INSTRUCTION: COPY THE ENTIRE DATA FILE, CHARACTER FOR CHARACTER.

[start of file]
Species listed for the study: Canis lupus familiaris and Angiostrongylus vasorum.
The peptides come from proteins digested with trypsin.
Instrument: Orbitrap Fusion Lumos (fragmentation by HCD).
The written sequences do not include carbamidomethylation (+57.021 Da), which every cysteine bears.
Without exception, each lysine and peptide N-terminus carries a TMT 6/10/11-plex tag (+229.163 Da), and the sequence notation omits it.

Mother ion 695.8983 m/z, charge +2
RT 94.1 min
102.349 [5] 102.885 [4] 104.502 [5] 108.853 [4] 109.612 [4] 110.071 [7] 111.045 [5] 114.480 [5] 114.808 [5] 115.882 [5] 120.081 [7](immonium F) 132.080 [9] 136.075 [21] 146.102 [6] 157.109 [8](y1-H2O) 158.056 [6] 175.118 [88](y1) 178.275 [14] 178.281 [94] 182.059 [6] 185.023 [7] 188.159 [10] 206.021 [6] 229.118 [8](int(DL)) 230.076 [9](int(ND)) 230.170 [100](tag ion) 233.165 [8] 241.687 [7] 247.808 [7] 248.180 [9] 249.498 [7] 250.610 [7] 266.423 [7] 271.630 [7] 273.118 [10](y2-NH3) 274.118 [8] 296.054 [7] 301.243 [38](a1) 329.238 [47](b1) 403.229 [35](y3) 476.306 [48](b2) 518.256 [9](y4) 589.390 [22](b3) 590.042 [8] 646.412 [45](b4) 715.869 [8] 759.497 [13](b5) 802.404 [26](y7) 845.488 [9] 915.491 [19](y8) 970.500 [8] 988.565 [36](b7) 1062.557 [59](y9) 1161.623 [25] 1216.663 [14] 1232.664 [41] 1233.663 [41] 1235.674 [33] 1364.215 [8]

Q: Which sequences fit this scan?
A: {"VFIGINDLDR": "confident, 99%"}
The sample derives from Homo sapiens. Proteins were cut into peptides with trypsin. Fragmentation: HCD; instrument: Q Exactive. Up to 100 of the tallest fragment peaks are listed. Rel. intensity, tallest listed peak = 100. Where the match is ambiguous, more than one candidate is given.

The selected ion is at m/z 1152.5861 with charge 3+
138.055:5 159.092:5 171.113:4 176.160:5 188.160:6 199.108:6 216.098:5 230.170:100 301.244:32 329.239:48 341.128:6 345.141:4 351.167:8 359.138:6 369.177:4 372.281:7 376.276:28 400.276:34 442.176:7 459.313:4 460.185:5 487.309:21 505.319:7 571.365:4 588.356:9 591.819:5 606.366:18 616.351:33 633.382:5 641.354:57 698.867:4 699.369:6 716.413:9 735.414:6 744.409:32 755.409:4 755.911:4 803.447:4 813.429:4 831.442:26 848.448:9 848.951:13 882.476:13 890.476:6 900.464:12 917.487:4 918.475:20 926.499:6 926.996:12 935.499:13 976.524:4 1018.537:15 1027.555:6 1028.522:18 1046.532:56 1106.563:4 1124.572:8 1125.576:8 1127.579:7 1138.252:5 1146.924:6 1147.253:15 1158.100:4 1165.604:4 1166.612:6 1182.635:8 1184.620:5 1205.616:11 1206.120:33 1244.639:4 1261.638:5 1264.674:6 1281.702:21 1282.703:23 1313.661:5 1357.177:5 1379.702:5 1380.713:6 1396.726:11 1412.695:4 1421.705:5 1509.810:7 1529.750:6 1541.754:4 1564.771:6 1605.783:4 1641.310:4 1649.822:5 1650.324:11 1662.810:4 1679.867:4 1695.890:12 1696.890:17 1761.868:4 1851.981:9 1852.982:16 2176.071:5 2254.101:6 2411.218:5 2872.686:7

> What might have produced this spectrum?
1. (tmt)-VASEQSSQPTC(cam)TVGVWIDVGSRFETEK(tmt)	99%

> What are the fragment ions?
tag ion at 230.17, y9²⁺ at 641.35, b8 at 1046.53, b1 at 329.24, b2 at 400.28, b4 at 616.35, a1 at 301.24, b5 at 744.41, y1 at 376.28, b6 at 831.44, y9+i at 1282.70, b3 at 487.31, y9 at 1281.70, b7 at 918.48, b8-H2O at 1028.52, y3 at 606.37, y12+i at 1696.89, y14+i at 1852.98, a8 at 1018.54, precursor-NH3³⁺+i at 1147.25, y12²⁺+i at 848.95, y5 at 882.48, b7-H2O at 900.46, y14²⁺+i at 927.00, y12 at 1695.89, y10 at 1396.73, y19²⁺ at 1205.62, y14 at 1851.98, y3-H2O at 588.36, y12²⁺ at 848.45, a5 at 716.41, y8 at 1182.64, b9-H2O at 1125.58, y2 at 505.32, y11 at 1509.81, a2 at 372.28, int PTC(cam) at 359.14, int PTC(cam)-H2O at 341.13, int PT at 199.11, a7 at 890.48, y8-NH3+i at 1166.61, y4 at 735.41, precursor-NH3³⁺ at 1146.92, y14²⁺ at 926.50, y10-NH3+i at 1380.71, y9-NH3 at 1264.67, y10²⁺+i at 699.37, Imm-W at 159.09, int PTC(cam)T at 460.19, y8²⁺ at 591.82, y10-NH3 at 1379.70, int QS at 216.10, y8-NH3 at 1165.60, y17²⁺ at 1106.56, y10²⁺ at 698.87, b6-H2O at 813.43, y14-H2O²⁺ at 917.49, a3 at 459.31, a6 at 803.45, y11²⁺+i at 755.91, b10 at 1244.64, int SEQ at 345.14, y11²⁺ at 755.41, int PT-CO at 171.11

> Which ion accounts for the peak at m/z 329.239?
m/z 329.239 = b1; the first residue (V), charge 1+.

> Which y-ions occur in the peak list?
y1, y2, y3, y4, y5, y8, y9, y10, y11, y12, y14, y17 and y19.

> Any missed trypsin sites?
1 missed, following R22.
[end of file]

Species listed for the study: Canis lupus familiaris and Angiostrongylus vasorum.
The peptides come from proteins digested with trypsin.
Instrument: Orbitrap Fusion Lumos (fragmentation by HCD).
The written sequences do not include carbamidomethylation (+57.021 Da), which every cysteine bears.
Without exception, each lysine and peptide N-terminus carries a TMT 6/10/11-plex tag (+229.163 Da), and the sequence notation omits it.

Mother ion 695.8983 m/z, charge +2
RT 94.1 min
102.349 [5] 102.885 [4] 104.502 [5] 108.853 [4] 109.612 [4] 110.071 [7] 111.045 [5] 114.480 [5] 114.808 [5] 115.882 [5] 120.081 [7](immonium F) 132.080 [9] 136.075 [21] 146.102 [6] 157.109 [8](y1-H2O) 158.056 [6] 175.118 [88](y1) 178.275 [14] 178.281 [94] 182.059 [6] 185.023 [7] 188.159 [10] 206.021 [6] 229.118 [8](int(DL)) 230.076 [9](int(ND)) 230.170 [100](tag ion) 233.165 [8] 241.687 [7] 247.808 [7] 248.180 [9] 249.498 [7] 250.610 [7] 266.423 [7] 271.630 [7] 273.118 [10](y2-NH3) 274.118 [8] 296.054 [7] 301.243 [38](a1) 329.238 [47](b1) 403.229 [35](y3) 476.306 [48](b2) 518.256 [9](y4) 589.390 [22](b3) 590.042 [8] 646.412 [45](b4) 715.869 [8] 759.497 [13](b5) 802.404 [26](y7) 845.488 [9] 915.491 [19](y8) 970.500 [8] 988.565 [36](b7) 1062.557 [59](y9) 1161.623 [25] 1216.663 [14] 1232.664 [41] 1233.663 [41] 1235.674 [33] 1364.215 [8]

Q: Which sequences fit this scan?
A: {"VFIGINDLDR": "confident, 99%"}
The sample derives from Homo sapiens. Proteins were cut into peptides with trypsin. Fragmentation: HCD; instrument: Q Exactive. Up to 100 of the tallest fragment peaks are listed. Rel. intensity, tallest listed peak = 100. Where the match is ambiguous, more than one candidate is given.

The selected ion is at m/z 1152.5861 with charge 3+
138.055:5 159.092:5 171.113:4 176.160:5 188.160:6 199.108:6 216.098:5 230.170:100 301.244:32 329.239:48 341.128:6 345.141:4 351.167:8 359.138:6 369.177:4 372.281:7 376.276:28 400.276:34 442.176:7 459.313:4 460.185:5 487.309:21 505.319:7 571.365:4 588.356:9 591.819:5 606.366:18 616.351:33 633.382:5 641.354:57 698.867:4 699.369:6 716.413:9 735.414:6 744.409:32 755.409:4 755.911:4 803.447:4 813.429:4 831.442:26 848.448:9 848.951:13 882.476:13 890.476:6 900.464:12 917.487:4 918.475:20 926.499:6 926.996:12 935.499:13 976.524:4 1018.537:15 1027.555:6 1028.522:18 1046.532:56 1106.563:4 1124.572:8 1125.576:8 1127.579:7 1138.252:5 1146.924:6 1147.253:15 1158.100:4 1165.604:4 1166.612:6 1182.635:8 1184.620:5 1205.616:11 1206.120:33 1244.639:4 1261.638:5 1264.674:6 1281.702:21 1282.703:23 1313.661:5 1357.177:5 1379.702:5 1380.713:6 1396.726:11 1412.695:4 1421.705:5 1509.810:7 1529.750:6 1541.754:4 1564.771:6 1605.783:4 1641.310:4 1649.822:5 1650.324:11 1662.810:4 1679.867:4 1695.890:12 1696.890:17 1761.868:4 1851.981:9 1852.982:16 2176.071:5 2254.101:6 2411.218:5 2872.686:7

> What might have produced this spectrum?
1. (tmt)-VASEQSSQPTC(cam)TVGVWIDVGSRFETEK(tmt)	99%

> What are the fragment ions?
tag ion at 230.17, y9²⁺ at 641.35, b8 at 1046.53, b1 at 329.24, b2 at 400.28, b4 at 616.35, a1 at 301.24, b5 at 744.41, y1 at 376.28, b6 at 831.44, y9+i at 1282.70, b3 at 487.31, y9 at 1281.70, b7 at 918.48, b8-H2O at 1028.52, y3 at 606.37, y12+i at 1696.89, y14+i at 1852.98, a8 at 1018.54, precursor-NH3³⁺+i at 1147.25, y12²⁺+i at 848.95, y5 at 882.48, b7-H2O at 900.46, y14²⁺+i at 927.00, y12 at 1695.89, y10 at 1396.73, y19²⁺ at 1205.62, y14 at 1851.98, y3-H2O at 588.36, y12²⁺ at 848.45, a5 at 716.41, y8 at 1182.64, b9-H2O at 1125.58, y2 at 505.32, y11 at 1509.81, a2 at 372.28, int PTC(cam) at 359.14, int PTC(cam)-H2O at 341.13, int PT at 199.11, a7 at 890.48, y8-NH3+i at 1166.61, y4 at 735.41, precursor-NH3³⁺ at 1146.92, y14²⁺ at 926.50, y10-NH3+i at 1380.71, y9-NH3 at 1264.67, y10²⁺+i at 699.37, Imm-W at 159.09, int PTC(cam)T at 460.19, y8²⁺ at 591.82, y10-NH3 at 1379.70, int QS at 216.10, y8-NH3 at 1165.60, y17²⁺ at 1106.56, y10²⁺ at 698.87, b6-H2O at 813.43, y14-H2O²⁺ at 917.49, a3 at 459.31, a6 at 803.45, y11²⁺+i at 755.91, b10 at 1244.64, int SEQ at 345.14, y11²⁺ at 755.41, int PT-CO at 171.11

> Which ion accounts for the peak at m/z 329.239?
m/z 329.239 = b1; the first residue (V), charge 1+.

> Which y-ions occur in the peak list?
y1, y2, y3, y4, y5, y8, y9, y10, y11, y12, y14, y17 and y19.

> Any missed trypsin sites?
1 missed, following R22.